It's Domestic Violence Awareness Month, and to raise funds and consciousness, Mary Kay has done something pretty cool. After a nationwide search, the beauty brand selected 18 women to produce short documentaries about breaking the cycle of violence. The all-women teams created three films that were narrated by Alexa Vega, Maria Menounos, and JoAnna Garcia Swisher. Want to help raise money to further spread support and awareness? For each purchase of Mary Kay's new trio of Beauty That Counts lipsticks ($13/each), $1 will be funneled to The Mary Kay Foundation, which has already awarded $3 million in grants to women's domestic violence shelters. Or "like" the brand on Facebook this month — every new "like" this month sends a dollar to the foundation, up to $1 million. To catch the films, watch them online and support the efforts of female filmmakers.
Baseball manager Joe Torre may be known for his wins with the Yankees, but he's also working hard to defeat domestic violence. Joe's father abused his mother, and while he kept his experience to himself for most of his life, in 2002, he decided to start his own foundation Safe at Home. He and his wife Ali operate safe places in schools — called "Margaret's Place" — for young students to go and talk to each other or a trained professional about problems at home. Before National Domestic Violence Awareness Month comes to an end, I chatted with Ali about the work she's doing to help end abuse at home. Read my interview below.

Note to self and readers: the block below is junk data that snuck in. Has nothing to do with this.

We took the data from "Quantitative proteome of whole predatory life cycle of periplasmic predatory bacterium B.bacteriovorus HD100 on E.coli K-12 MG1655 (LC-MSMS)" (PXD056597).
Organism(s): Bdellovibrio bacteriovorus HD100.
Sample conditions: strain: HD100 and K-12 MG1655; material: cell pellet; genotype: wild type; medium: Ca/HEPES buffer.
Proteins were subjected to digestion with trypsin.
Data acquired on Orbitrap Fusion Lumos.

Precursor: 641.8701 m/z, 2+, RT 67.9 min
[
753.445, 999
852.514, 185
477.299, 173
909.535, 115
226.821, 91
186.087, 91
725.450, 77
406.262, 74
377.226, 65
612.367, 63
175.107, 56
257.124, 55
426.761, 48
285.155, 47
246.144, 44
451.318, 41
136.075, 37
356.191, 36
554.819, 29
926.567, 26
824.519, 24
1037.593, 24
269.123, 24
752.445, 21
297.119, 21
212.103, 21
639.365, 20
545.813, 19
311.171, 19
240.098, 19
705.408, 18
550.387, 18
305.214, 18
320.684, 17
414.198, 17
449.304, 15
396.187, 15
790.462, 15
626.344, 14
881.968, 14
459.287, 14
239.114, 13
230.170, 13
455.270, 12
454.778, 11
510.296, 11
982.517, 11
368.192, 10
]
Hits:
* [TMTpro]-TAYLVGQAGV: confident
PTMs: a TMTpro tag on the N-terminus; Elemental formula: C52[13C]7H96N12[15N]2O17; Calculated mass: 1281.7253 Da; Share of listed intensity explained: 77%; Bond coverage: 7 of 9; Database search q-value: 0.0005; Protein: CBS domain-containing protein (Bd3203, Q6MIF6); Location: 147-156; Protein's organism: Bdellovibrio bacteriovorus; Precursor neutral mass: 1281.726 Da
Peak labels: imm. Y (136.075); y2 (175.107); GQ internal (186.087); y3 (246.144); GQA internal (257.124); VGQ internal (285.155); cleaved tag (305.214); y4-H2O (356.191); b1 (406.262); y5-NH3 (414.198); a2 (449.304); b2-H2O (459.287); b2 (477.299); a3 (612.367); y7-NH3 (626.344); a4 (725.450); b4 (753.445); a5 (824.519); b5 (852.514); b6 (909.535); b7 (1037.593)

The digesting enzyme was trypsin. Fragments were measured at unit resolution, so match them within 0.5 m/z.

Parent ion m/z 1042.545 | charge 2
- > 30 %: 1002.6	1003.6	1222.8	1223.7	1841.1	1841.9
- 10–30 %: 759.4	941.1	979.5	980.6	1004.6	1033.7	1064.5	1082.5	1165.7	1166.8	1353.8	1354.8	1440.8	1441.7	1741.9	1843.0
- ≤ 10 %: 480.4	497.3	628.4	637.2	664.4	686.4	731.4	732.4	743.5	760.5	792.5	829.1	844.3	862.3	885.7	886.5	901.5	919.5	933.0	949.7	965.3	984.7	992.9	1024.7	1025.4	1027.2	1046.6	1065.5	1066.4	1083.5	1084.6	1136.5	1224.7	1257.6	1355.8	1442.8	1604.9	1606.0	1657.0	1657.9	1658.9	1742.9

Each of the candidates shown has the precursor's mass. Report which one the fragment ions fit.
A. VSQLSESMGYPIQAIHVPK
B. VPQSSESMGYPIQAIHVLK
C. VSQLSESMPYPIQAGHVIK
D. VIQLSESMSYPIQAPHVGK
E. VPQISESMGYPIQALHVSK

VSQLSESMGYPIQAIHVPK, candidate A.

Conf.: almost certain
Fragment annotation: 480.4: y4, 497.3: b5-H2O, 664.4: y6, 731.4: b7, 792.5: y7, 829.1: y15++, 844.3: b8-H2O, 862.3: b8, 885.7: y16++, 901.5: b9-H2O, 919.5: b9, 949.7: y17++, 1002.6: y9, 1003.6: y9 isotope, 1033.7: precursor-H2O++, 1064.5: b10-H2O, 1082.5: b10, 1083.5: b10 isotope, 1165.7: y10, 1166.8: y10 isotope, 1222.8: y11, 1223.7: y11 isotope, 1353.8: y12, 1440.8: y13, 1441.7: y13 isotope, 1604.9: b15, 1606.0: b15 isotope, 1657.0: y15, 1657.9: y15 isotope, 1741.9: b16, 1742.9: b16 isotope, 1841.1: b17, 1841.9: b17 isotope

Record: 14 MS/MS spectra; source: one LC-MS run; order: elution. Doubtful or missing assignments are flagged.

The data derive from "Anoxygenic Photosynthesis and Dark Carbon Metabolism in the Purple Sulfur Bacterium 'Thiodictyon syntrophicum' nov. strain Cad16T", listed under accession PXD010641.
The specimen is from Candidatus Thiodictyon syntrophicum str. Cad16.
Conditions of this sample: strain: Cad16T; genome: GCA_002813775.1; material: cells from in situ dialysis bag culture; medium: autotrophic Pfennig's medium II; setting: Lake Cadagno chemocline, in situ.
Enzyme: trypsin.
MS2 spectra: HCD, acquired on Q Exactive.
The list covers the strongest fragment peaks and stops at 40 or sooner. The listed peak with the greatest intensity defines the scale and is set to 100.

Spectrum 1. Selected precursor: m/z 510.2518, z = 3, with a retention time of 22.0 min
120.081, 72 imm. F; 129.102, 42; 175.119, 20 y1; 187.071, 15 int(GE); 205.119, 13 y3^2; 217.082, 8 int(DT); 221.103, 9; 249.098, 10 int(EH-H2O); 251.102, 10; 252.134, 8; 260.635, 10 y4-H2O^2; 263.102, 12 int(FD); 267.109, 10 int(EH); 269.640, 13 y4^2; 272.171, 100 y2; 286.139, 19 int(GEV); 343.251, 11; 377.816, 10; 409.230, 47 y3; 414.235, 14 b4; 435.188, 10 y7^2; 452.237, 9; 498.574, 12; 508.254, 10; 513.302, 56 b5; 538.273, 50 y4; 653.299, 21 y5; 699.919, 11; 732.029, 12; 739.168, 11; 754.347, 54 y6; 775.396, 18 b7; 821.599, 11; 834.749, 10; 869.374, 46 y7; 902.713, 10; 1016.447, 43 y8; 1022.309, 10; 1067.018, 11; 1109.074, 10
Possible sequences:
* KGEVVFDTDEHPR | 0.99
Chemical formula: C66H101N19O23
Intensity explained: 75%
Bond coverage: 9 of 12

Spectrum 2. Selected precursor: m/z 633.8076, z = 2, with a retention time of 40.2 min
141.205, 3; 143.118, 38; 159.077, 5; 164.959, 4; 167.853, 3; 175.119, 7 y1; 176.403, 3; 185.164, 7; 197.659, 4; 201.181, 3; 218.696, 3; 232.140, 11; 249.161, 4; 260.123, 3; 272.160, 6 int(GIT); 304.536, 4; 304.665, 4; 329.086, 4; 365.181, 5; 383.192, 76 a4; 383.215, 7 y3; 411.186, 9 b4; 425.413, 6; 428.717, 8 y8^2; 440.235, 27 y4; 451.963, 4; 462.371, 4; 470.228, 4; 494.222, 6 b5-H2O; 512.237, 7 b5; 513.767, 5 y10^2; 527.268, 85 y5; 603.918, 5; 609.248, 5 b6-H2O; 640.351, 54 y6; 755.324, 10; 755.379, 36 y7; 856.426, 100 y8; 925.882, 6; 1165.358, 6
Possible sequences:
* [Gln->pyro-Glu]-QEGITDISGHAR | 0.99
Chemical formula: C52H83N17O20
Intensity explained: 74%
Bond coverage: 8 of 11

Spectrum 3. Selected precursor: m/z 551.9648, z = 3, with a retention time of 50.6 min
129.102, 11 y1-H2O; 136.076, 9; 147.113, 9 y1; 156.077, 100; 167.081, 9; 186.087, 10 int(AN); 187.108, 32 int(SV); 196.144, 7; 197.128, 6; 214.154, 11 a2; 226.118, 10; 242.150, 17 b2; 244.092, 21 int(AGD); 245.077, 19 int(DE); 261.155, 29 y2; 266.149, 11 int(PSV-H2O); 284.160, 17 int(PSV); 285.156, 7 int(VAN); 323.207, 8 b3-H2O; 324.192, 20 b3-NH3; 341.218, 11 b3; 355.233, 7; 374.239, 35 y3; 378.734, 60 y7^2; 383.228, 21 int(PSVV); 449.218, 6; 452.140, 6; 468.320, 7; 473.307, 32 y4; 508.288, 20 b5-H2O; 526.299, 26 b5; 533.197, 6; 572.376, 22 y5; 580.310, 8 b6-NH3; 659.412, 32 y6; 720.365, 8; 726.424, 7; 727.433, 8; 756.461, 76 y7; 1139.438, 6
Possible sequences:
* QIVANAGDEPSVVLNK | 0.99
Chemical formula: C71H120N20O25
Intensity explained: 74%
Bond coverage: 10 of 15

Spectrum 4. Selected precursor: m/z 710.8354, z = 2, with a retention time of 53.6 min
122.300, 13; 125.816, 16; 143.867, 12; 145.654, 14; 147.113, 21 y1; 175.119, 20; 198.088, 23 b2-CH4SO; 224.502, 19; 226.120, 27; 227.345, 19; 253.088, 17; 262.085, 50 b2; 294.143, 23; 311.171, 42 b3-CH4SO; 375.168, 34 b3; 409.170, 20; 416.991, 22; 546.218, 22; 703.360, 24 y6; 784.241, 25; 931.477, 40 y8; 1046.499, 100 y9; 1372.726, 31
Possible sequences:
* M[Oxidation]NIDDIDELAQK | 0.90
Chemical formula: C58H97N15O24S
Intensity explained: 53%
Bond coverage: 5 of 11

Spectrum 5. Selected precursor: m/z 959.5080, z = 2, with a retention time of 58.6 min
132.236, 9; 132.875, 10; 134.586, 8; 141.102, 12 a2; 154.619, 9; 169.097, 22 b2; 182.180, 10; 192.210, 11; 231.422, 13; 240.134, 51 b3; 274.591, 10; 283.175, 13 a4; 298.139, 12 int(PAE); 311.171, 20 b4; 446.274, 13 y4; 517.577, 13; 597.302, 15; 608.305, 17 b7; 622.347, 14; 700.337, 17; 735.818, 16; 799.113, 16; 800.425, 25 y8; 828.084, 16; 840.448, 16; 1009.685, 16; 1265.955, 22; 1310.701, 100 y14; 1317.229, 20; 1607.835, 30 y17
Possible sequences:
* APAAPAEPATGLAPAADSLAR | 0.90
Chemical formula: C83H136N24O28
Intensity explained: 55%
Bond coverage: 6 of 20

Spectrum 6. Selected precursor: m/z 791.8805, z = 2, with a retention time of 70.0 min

TrèsSugar: What's the importance of focusing on young people?
Ali Torre: For every one woman that goes into the shelter, two or three children go with her. When we first started the foundation, we did a lot of research into what was being done out and there were not a lot of children programs out there. And we felt that was needed to end the cycle of violence. We decided that schools would be the way to go. Since 2005, we've opened in 10 schools. We focus on children that deal directly with domestic violence in their homes. We provide master-levels counselors to help comfort the kids, be there for the kids, and help develop research about how domestic violence effects children so we can be a leader in the field.
It's called Margaret's Place in honor of Joe's mother. And another reason we chose education was because his mother, who was a victim of domestic violence, always wanted to be a teacher. And we felt this would be a great way to honor her. Her life was dedicated to her children, and education was a big priority for her. Our mission is to really tell children that it's not their fault, that they're not alone, and we're there if they want our help.